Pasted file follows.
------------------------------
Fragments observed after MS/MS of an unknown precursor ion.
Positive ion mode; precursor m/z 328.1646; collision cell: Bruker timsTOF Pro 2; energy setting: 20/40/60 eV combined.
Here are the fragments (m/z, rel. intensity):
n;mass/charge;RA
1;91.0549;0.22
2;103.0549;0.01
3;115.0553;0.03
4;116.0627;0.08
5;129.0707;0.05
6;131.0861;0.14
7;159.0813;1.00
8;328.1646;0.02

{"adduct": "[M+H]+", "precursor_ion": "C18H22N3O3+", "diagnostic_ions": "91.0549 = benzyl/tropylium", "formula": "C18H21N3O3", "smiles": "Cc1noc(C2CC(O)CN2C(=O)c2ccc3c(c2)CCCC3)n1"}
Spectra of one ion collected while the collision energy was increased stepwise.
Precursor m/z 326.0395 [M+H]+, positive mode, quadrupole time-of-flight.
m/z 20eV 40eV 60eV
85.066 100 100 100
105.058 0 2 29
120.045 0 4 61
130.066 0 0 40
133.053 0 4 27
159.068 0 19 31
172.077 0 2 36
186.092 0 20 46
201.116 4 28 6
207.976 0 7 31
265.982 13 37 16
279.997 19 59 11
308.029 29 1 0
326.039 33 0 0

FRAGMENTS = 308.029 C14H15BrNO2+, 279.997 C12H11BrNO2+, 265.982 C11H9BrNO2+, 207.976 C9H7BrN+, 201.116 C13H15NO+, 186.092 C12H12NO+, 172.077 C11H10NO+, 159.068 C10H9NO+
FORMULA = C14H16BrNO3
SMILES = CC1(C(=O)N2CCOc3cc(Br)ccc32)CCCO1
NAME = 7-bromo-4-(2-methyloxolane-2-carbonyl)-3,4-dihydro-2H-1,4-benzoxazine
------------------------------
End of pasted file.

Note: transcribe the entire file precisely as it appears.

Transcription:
Fragments observed after MS/MS of an unknown precursor ion.
Positive ion mode; precursor m/z 328.1646; collision cell: Bruker timsTOF Pro 2; energy setting: 20/40/60 eV combined.
Here are the fragments (m/z, rel. intensity):
n;mass/charge;RA
1;91.0549;0.22
2;103.0549;0.01
3;115.0553;0.03
4;116.0627;0.08
5;129.0707;0.05
6;131.0861;0.14
7;159.0813;1.00
8;328.1646;0.02

{"adduct": "[M+H]+", "precursor_ion": "C18H22N3O3+", "diagnostic_ions": "91.0549 = benzyl/tropylium", "formula": "C18H21N3O3", "smiles": "Cc1noc(C2CC(O)CN2C(=O)c2ccc3c(c2)CCCC3)n1"}
Spectra of one ion collected while the collision energy was increased stepwise.
Precursor m/z 326.0395 [M+H]+, positive mode, quadrupole time-of-flight.
m/z 20eV 40eV 60eV
85.066 100 100 100
105.058 0 2 29
120.045 0 4 61
130.066 0 0 40
133.053 0 4 27
159.068 0 19 31
172.077 0 2 36
186.092 0 20 46
201.116 4 28 6
207.976 0 7 31
265.982 13 37 16
279.997 19 59 11
308.029 29 1 0
326.039 33 0 0

FRAGMENTS = 308.029 C14H15BrNO2+, 279.997 C12H11BrNO2+, 265.982 C11H9BrNO2+, 207.976 C9H7BrN+, 201.116 C13H15NO+, 186.092 C12H12NO+, 172.077 C11H10NO+, 159.068 C10H9NO+
FORMULA = C14H16BrNO3
SMILES = CC1(C(=O)N2CCOc3cc(Br)ccc32)CCCO1
NAME = 7-bromo-4-(2-methyloxolane-2-carbonyl)-3,4-dihydro-2H-1,4-benzoxazine